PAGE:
Plaintiff brings this derivative action on behalf of Citigroup, asserting that Defendants violated section 14(a) of the Securities Exchange Act with regard to the proxy statements for the annual elections of directors, and that Defendants breached their fiduciary duties, engaged in gross mismanagement, and wasted corporate assets. Defendants move to dismiss this action pursuant to Federal Rule of Civil Procedure 12(b)(6), arguing that Plaintiff has failed to state a claim for relief under section 14(a) of the Securities Exchange Act, and that Plaintiff's derivative claims must fail because she neither made a demand on the board of directors nor established that such demand would be futile.


  Derivative and Demand Requirement Claims

  Plaintiff asserts claims against the Defendants on Citigroup's behalf, alleging that Defendants violated section 14(a) of the Securities Exchange Act and Rule 14a-9 promulgated thereunder, breached their fiduciary duties, engaged in waste of corporate assets, and committed gross mismanagement. It is a long held principle of corporate law that directors manage the business of the corporation. Aronson v. Lewis, 473 A.2d 805, 811 (Del. 1984), overruled on other grounds by Brehm v. Eisner, 746 A.2d 244, (Del. 2000). Where a shareholder brings a derivative lawsuit on behalf of the corporation against the directors based on their actions or failure to act, there is a threshold question of standing as to whether the shareholder has exhausted intracorporate remedies, namely whether the shareholder has made a demand on the board of directors. Fed.R.Civ.P. 23.1; accord Del. Ch. Ct. R. 23.1. Federal Rule of Civil Procedure 23.1 provides that the "complaint shall . . . allege with particularity the efforts, if any, made by the plaintiff to obtain the action the plaintiff desires from the directors . . . and the reasons for the plaintiff's failure to obtain the action or for not making the effort. Id.; accord Del. Ch. Ct. R. 23.1. Because Rule 23.1 requires that Plaintiff make particularized allegations, it imposes a pleading standard higher than the normal standard applicable to the analysis of a pleading challenged under Rule 12(b)(6). In re Trump Hotels S'holder Derivative Litig., Nos. 96 Civ. 7820 DAB, 96 Civ. 8527 DAB, 2000 WL 1371317, at *6 (S.D.N.Y. Sept. 21, 2000).

  In the instant matter, Plaintiff Fink concedes that she did not make a demand on the Citigroup Director-Defendants. (Compl. ¶ 216.) Her standing to bring this lawsuit therefore turns on the question of demand futility.*fn5 Plaintiff essentially alleges that, throughout Citigroup's unlawful and fraudulent dealings with Enron and other companies, Defendants failed to take action to prevent such transactions. (Compl. ¶¶ 216, 222, 228, 233, 238.) Because Plaintiff accuses Defendants of failing to act, the Court applies the test for demand futility as set forth in Rales v. Blasband, 634 A.2d 927 (Del. 1993). See Seminaris v. Landa, 662 A.2d 1350, 1354 (Del. Ch. 1995) (applying Rales where directors accused of failing to prevent misrepresentations). Under the Rales standard, Plaintiff must provide particularized allegations that "create a reasonable doubt that, as of the time the complaint is filed, the board of directors could have properly exercised its independent and disinterested business judgment in responding to a demand." Rales, 634 A.2d at 934.*fn6 A director is considered to be interested where the director is positioned to receive a personal financial benefit from a transaction that would not be equally shared by the corporation or shareholders or where a transaction would be materially detrimental to the director but not to the corporation or shareholders. Id. at 936. Plaintiff does not allege anywhere in the Complaint that the Director-Defendants stood to receive a personal financial benefit from the Enron and other transactions or that they were in danger of being injured by such transactions. Instead, Plaintiff lists Defendants' business associations with each other, specifically stating that they are friends, and in some cases, business partners. (Compl. ¶ 217.) The Complaint does not, however, include any allegations as to how the connections would likely impede the board members' ability to assess independently a demand for corrective action as to the matters complained of here. Such generalized allegations of connections are not sufficient to create reasonable doubt that a majority of the board is disinterested. Beam v. Stewart, 845 A.2d 1040, 1050 (Del. 2004) ("Allegations of mere personal friendship or a mere outside business relationship, standing alone, are insufficient to raise a reasonable doubt about a director's independence.") Moreover, as the Rales court stated, "[t]o establish a lack of independence, [Plaintiff] must show that the directors are `beholden' to [the other stockholders] or so under their influence that their discretion would be sterilized." Rales, 634 A.2d at 936. Other than a conclusory assertion that defendant Weill "exercised substantial influence over the other Individual Defendants,"*fn7 the Complaint is devoid of such allegations. The conclusory allegation as to Weill's influence is plainly insufficient to meet the particularization requirement of Rule 23.1 and Rales' requirement that the facts pled be sufficient to create reasonable doubt as to whether the board was disinterested at the time the litigation was initiated.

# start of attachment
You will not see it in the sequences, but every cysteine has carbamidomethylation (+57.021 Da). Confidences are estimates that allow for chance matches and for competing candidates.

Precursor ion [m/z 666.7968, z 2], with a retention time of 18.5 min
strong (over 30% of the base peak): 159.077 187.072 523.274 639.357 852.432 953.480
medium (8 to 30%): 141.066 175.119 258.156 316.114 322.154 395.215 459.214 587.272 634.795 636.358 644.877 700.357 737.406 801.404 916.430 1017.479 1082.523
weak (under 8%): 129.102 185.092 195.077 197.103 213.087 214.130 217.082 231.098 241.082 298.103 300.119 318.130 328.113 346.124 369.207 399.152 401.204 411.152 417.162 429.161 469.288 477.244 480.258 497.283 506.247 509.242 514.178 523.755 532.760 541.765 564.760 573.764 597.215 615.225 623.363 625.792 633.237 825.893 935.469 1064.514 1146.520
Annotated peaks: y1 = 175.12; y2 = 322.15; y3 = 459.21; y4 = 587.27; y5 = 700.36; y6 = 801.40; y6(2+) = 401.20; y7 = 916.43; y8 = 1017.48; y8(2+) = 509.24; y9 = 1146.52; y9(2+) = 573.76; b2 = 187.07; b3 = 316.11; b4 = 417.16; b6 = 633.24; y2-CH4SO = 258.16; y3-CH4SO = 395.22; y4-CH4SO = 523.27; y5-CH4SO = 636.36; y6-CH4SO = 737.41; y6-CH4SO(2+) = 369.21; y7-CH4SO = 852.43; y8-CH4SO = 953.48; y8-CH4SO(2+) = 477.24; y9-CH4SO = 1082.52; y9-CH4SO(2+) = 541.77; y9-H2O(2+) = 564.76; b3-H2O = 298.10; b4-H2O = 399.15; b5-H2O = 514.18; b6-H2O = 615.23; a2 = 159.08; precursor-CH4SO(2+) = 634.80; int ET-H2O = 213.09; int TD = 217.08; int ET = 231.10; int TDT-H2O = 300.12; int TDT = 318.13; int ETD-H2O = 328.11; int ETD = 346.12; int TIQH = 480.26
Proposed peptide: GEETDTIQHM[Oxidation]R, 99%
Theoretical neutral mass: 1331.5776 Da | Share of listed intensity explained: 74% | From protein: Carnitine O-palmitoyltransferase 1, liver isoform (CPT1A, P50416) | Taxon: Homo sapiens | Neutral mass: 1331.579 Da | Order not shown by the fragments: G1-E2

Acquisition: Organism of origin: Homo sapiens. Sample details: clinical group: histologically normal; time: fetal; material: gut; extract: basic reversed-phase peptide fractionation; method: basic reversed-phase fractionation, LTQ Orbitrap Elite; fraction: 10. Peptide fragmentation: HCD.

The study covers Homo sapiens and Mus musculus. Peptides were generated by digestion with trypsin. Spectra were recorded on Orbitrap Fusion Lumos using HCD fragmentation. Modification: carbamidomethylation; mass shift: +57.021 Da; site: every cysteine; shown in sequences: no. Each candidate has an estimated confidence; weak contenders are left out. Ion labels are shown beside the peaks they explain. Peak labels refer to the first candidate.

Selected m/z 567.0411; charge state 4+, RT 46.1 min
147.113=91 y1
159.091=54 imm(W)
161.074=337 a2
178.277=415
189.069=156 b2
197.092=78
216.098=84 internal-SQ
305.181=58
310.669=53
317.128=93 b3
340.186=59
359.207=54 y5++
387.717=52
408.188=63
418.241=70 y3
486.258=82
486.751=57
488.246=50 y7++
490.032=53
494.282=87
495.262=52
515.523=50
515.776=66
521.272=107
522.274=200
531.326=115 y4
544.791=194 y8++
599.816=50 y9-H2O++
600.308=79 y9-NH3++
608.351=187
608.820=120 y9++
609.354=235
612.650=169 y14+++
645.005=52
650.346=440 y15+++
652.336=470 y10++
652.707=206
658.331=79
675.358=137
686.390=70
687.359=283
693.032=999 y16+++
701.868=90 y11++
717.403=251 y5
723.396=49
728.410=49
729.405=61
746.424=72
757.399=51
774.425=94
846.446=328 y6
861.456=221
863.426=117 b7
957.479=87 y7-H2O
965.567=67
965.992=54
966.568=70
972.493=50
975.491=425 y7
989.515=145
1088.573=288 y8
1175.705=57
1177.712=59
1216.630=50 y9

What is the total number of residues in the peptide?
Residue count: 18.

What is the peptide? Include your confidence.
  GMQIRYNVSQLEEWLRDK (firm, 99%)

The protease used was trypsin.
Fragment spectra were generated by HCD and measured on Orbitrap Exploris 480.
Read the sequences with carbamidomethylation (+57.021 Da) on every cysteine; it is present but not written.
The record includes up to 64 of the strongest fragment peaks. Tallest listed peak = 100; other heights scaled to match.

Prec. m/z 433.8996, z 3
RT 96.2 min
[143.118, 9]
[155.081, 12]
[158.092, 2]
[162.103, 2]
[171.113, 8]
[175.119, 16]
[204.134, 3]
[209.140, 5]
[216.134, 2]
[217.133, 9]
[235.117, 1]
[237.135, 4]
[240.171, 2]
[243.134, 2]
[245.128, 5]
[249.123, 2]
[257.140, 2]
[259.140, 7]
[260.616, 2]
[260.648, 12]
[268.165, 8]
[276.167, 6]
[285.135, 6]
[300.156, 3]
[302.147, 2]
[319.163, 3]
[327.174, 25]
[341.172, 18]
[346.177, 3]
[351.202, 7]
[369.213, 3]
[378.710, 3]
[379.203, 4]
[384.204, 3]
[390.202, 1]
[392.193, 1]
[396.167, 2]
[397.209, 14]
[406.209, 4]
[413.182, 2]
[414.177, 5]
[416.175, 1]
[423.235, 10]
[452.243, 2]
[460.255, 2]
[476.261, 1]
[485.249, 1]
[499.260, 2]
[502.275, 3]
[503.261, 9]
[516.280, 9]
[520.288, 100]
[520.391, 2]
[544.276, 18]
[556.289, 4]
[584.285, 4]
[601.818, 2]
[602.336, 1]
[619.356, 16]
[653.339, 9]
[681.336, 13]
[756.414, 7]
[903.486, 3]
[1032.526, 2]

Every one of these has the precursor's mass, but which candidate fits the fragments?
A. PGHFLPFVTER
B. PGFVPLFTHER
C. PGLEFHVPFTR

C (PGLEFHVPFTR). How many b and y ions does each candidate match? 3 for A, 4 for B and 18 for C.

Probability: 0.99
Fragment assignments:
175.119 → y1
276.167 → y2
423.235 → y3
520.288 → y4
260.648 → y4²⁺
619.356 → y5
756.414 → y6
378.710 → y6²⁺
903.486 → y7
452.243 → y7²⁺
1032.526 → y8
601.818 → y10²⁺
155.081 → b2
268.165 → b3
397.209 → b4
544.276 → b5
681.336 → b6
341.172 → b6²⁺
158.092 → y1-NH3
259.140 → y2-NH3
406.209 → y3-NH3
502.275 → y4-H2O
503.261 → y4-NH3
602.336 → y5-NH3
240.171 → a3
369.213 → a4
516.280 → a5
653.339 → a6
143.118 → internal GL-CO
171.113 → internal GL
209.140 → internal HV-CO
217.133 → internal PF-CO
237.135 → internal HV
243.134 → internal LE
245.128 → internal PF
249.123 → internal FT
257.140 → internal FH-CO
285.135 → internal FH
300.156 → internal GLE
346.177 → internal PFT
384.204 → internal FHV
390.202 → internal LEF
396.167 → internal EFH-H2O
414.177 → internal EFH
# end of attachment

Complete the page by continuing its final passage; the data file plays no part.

Plaintiff further argues that demand should be excused because making a demand on the board would require the directors to sue themselves. (Compl. ¶ 219.) Simply naming directors as defendants, however, is not a sufficient basis on which to claim demand futility. Scopas Tech. Co. v. Lord, No. 7559, 1984 WL 8266, at *4 (Del. Ch. Nov. 20, 1984). In addition, the mere threat of personal liability does not create a reasonable doubt as to the director's disinterestedness or independence. Aronson, 473 A.2d at 815; see also In re Baxter Int'l, Inc. S'holders Litig., 654 A.2d 1268, 1270 (Del. Ch. 1995) (court could not conclude that there was substantial likelihood of liability which would disable board from considering demand fairly unless claim was pled with sufficient particularity). Plaintiff does not plead her ...